Chandler Heights gets new addresses - East Valley Tribune: News

Chandler Heights gets new addresses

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Posted: Saturday, April 12, 2003 7:44 am | Updated: 1:15 pm, Thu Oct 6, 2011.

Maricopa County planning and development officials have unfolded their Chandler Heights map to pencil in new street names and numbers, following an incident in which firefighters arrived too late to save a burning home because of a confusing address.

The county assigned 29 new addresses Friday, adding street names to unnamed private roads when needed, said Maricopa County development services specialist David Francetic.

He announced the change in front of a packed audience of Chandler Heights residents at a special meeting Thursday. An additional 31 addresses will change next week, he said, followed by waves of reassignments until the problem has been corrected.

The county has been researching the area for about a year in anticipation of the changes, Francetic said. Property owners will receive a letter notifying them of their new address, which will take effect a month later, he added.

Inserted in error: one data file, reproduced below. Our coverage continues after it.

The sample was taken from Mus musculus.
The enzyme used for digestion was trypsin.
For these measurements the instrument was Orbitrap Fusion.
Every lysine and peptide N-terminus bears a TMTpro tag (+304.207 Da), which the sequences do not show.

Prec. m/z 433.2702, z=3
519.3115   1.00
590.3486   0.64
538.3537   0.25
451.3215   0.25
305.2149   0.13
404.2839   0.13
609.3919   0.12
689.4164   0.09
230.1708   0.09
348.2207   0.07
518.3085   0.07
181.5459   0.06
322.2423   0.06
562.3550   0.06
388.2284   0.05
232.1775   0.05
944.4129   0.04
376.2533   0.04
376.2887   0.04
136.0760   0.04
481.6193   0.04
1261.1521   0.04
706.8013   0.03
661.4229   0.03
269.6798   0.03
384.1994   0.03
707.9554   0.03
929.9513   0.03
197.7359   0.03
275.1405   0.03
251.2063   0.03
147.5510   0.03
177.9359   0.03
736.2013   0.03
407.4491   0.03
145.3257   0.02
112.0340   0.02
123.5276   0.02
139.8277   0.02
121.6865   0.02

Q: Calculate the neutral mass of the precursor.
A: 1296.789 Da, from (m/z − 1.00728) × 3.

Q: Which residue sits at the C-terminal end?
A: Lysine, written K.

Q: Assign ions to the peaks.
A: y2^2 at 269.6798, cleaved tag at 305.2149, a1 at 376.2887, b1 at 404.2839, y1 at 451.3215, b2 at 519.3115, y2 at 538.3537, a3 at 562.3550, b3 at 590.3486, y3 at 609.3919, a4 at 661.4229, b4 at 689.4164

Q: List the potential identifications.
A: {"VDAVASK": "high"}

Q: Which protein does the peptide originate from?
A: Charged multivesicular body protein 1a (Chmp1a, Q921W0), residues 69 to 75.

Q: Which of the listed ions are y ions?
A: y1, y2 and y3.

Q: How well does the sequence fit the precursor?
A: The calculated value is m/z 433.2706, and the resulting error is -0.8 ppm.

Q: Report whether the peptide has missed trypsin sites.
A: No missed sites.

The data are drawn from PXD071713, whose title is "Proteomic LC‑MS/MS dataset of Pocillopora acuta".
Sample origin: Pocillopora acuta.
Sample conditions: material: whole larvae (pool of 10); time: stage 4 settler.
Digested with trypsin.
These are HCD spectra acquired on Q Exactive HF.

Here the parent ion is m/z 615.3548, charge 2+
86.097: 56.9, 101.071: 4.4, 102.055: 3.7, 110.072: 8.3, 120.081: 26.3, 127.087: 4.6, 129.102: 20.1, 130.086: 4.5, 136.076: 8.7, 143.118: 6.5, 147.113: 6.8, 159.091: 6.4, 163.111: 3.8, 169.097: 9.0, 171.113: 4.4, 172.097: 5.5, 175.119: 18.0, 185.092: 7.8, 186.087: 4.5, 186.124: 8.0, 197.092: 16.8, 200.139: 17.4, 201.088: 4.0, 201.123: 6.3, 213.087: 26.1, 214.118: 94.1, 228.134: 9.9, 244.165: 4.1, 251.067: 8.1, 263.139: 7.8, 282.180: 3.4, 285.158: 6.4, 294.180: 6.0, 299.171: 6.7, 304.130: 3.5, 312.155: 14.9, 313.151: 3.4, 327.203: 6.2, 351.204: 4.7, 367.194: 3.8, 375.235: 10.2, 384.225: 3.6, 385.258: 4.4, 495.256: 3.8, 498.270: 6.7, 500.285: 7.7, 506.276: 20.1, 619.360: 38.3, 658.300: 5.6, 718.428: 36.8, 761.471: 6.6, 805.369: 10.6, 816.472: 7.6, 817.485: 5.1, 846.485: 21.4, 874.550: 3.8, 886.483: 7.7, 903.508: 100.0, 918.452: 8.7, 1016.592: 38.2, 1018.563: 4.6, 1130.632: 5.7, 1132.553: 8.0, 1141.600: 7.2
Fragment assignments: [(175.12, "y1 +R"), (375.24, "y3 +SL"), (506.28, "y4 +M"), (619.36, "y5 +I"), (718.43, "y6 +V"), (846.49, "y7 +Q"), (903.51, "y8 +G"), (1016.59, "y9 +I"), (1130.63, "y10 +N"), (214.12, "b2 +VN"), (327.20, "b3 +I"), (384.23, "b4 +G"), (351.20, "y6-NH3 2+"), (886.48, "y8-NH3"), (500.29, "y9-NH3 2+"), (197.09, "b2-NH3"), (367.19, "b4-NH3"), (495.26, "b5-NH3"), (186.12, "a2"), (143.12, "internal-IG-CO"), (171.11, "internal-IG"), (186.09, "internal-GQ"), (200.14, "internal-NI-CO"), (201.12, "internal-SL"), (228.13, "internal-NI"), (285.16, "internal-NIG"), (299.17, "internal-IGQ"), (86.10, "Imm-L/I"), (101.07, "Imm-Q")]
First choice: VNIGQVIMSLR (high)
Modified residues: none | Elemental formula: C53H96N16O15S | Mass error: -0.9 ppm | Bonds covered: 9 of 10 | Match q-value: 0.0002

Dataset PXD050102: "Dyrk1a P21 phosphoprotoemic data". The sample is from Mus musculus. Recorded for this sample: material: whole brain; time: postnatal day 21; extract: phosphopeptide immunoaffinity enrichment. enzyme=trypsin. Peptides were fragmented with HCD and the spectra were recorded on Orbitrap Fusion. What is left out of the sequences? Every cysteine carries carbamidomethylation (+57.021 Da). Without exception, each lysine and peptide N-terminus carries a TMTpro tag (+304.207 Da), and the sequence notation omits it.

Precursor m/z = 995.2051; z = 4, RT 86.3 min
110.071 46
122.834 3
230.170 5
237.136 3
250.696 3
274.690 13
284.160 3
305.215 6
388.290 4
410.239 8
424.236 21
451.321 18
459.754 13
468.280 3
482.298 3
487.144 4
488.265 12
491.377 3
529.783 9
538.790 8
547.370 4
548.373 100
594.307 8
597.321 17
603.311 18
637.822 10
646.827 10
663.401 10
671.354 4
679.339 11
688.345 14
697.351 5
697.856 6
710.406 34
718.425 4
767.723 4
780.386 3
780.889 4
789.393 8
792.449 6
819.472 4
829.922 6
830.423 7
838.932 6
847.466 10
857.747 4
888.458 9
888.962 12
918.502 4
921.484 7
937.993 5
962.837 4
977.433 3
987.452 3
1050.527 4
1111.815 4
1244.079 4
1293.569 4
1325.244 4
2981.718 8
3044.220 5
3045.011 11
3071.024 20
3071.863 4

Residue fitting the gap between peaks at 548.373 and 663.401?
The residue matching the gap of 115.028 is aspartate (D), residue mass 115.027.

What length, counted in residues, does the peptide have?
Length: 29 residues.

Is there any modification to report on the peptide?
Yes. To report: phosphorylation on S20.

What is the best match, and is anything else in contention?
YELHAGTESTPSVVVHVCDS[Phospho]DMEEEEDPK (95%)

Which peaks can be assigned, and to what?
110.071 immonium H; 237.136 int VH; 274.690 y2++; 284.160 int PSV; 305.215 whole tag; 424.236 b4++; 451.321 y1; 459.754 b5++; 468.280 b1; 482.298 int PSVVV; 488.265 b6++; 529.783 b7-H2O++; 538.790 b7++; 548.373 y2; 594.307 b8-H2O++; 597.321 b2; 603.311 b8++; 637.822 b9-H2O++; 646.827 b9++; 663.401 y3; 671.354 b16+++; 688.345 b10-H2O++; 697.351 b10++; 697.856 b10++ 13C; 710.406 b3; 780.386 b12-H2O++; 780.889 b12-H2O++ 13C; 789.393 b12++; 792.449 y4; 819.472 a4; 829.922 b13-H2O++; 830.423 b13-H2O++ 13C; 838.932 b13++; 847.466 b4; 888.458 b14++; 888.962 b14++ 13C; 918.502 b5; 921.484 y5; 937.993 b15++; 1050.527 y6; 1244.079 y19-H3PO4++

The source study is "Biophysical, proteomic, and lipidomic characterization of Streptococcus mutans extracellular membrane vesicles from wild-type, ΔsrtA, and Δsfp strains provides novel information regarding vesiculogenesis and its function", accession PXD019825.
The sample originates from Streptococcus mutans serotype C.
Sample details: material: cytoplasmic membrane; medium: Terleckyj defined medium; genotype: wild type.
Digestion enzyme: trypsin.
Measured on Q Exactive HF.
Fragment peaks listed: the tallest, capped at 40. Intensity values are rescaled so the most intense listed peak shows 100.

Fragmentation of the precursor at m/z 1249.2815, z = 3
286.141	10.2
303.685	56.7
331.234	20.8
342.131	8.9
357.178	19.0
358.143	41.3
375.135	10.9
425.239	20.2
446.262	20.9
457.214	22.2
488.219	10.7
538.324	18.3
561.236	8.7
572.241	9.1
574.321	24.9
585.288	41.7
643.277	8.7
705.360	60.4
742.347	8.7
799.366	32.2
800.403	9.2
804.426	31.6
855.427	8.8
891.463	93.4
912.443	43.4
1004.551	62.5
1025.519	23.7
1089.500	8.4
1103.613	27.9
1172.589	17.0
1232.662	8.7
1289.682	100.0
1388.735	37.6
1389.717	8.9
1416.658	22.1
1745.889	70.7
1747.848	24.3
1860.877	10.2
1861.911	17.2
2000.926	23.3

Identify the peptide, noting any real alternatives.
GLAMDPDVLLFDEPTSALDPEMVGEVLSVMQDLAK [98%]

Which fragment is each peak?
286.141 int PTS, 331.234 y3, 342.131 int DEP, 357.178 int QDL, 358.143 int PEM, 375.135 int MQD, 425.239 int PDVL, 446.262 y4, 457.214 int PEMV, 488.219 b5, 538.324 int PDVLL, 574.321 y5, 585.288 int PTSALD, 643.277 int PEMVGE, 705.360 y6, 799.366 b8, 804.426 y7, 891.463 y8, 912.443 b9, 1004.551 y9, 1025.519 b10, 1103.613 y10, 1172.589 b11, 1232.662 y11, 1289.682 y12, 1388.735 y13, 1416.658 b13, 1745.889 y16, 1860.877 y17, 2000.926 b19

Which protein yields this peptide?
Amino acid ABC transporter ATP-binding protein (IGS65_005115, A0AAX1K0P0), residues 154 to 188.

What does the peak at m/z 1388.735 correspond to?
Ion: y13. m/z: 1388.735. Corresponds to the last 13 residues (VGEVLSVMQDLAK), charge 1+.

Francetic said although the old addresses "made sense to us at the time," some have become a problem as the area grows, because too many homes sit on unmarked private drives and have addresses that are difficult to locate. Only addresses identified as problematic will be changed, he said.

In March, a 5,000-squarefoot Chandler Heights home burned to the ground because Rural/Metro firefighters had difficulty finding a way onto the property, said Hal Carrington, Rural/Metro developer relations official. The new addresses should make it easier for Rural/Metro employees responding to fires and medical emergencies to find their way in unincorporated areas.

Francetic said county workers will install signs on private drives to correspond with the new street names. County officials will continue to assign new addresses by researching deeds, looking at easements and studying aerial maps, he said.

"We’re taking it alignment by alignment by alignment," Francetic said.

Residents at the meeting asked several questions about details of the changeover but were generally in favor of the new addresses.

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